Home Opinion The paradox of independent school inspection: A brief history

The paradox of independent school inspection: A brief history

Colin Richards

The private sector prides itself on its independence. A major component of that independence is its “freedom” from direct governmental supervision, including through inspections.

How real is that “freedom”? How has it changed over time? Are independent schools currently freer or more constrained than previously?

At least until the 1944 Education Act, that freedom was real for those schools wishing to exercise it. 

In 1906 the Board of Education drew up a list of schools in the country (it was not intended as a comprehensive list, but as a starting point).

If any school wished to be placed on the list, presumably for the promotional value, they were required to submit to inspection by His Majesty’s Inspectors (HMI). These were government inspectors employed by the Board. 

Many private schools did not apply initially and were not inspected until much later.

But by 1939, about 750 fee-paying public and preparatory schools were listed – with HMI visiting them and occasionally carrying out full inspections but without publishing their reports. 

This constituted a self-imposed but still very restricted limitation on their freedom from public supervision.

Then in 1944 this voluntary light-touch scheme was challenged (though not seriously) by the Education Act that year, which required the appointment of a registrar of independent schools.

This registrar would maintain a register of independent schools ‘open for public inspection at all reasonable times’. HMI were to inspect all independent schools seeking registration.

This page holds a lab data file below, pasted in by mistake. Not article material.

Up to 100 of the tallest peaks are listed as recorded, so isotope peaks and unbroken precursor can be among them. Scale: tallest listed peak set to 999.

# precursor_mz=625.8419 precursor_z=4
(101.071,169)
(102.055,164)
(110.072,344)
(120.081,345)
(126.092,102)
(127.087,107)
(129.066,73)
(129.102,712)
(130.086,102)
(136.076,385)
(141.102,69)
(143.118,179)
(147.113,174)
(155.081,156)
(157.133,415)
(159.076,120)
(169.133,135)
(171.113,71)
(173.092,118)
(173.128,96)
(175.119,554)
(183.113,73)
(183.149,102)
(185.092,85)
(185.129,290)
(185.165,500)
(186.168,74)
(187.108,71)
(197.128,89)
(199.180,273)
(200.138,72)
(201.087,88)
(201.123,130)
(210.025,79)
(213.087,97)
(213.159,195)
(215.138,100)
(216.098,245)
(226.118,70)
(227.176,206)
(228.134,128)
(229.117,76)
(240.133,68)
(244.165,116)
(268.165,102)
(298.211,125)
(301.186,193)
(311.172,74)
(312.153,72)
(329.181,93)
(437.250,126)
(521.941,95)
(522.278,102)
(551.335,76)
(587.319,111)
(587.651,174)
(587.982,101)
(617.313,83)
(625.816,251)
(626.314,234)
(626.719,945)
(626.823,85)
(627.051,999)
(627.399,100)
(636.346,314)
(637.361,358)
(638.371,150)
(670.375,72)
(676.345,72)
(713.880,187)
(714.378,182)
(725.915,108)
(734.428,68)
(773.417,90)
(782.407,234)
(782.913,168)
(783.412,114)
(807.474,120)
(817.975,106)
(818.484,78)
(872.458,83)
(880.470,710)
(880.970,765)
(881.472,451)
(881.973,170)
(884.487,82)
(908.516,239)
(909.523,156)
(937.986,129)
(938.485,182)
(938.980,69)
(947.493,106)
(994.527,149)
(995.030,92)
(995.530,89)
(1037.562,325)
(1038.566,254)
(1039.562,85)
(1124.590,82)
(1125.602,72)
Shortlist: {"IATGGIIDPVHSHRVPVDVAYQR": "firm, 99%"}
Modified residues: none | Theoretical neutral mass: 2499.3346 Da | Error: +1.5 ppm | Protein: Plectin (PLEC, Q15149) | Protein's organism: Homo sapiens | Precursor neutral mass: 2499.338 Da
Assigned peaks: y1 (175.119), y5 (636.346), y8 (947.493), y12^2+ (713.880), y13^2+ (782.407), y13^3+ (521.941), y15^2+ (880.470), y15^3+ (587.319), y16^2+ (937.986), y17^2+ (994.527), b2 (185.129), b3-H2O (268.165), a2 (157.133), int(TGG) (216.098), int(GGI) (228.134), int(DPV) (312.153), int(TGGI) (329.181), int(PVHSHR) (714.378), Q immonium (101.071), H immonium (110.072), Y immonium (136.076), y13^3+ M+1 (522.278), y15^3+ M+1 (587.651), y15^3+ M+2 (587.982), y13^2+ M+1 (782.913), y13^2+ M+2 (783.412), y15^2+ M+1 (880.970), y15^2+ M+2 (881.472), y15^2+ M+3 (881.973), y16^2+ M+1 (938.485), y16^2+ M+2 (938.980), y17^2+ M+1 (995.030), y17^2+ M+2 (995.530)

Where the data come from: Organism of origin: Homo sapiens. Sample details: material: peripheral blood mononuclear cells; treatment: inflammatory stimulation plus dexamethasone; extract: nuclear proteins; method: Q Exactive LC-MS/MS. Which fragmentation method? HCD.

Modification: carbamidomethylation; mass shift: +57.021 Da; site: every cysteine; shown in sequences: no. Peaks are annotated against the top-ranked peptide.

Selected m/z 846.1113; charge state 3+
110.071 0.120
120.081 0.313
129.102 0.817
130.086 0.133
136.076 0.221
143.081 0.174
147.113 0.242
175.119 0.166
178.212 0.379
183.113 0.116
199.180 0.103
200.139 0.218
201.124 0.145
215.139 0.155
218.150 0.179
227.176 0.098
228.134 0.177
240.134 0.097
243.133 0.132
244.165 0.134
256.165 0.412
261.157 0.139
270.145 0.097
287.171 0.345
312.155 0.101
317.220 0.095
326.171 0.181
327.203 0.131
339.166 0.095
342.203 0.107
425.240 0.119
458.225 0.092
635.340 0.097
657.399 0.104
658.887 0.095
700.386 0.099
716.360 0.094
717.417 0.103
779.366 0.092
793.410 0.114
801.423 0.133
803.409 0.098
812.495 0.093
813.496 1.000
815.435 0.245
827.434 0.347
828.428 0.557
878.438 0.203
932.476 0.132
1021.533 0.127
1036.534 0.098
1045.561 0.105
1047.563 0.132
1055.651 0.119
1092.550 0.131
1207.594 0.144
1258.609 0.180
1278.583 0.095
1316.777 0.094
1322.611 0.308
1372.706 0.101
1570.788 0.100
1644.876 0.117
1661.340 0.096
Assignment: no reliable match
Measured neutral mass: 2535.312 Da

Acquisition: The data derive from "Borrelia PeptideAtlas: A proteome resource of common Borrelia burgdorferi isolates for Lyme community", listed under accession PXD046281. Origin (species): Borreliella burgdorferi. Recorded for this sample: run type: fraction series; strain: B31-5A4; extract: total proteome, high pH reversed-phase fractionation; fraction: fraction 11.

This part of the Act was only brought into full force some 15 years later in 1959, likely because of the other priorities of post-war governments.

However, in the interim period, HMI had begun to visit and inspect the candidates for registration. 

Judging by material in official archives, HMI were appalled by many of the fee-paying schools applying for registration.

Many independent schools closed almost at once, while others leant heavily on advice from visiting HMI to put their houses in order. 

It needs to be stressed that those schools accepted onto the register did not constitute some elite club. Registered schools varied significantly in their standards.  

Inspection at this time was still only a marginal infringement of a school’s independence from the government.

In the 1980s both the Incorporated Association of Preparatory Schools and the Independent Schools Joint Council introduced their own non-statutory inspection schemes. These comprised former HMIs, but with no direct involvement of serving HMI.

These organisations were the forerunners of today’s Independent Schools Inspectorate (ISI), which inspects the majority of private schools and all those that belong to the Independent Schools Council (about 1,300).

Initially schools belonging to the exclusive Headmasters’ and Headmistresses’ Conference (HMC) did not participate but then decided to do so to “assure the quality and effectiveness of the education, the welfare of pupils and to see that statutory requirements are met”.

Nevertheless, and separate from those inspection schemes, HMI continued to visit independent schools on an occasional basis – sometime as a result of a direct request from the Education Department.